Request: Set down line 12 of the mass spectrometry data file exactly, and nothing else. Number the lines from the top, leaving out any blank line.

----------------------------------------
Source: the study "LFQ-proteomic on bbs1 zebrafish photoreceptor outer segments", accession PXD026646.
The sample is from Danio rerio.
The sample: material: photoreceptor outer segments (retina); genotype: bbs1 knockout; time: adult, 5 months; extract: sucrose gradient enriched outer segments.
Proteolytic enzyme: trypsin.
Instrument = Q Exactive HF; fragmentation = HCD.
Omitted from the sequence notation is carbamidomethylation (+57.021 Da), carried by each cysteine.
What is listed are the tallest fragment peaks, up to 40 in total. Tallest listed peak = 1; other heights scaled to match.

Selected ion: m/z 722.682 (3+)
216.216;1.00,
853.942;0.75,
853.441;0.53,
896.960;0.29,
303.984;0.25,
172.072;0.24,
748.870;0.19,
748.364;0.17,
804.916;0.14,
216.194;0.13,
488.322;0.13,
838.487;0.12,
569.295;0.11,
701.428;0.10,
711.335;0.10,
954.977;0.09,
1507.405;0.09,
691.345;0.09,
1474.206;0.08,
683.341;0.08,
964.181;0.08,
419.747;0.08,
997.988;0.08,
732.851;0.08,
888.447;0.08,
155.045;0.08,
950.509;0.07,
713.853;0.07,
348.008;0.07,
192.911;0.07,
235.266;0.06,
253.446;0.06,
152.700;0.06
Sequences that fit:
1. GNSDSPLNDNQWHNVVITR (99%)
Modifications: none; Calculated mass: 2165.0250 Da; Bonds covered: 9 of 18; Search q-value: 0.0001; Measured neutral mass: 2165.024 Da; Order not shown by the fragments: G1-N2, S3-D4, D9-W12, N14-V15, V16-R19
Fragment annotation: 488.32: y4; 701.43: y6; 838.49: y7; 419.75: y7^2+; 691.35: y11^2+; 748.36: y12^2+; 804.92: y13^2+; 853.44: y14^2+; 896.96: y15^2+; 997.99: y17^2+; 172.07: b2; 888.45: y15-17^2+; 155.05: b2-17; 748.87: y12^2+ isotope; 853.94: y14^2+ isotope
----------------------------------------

896.960;0.29,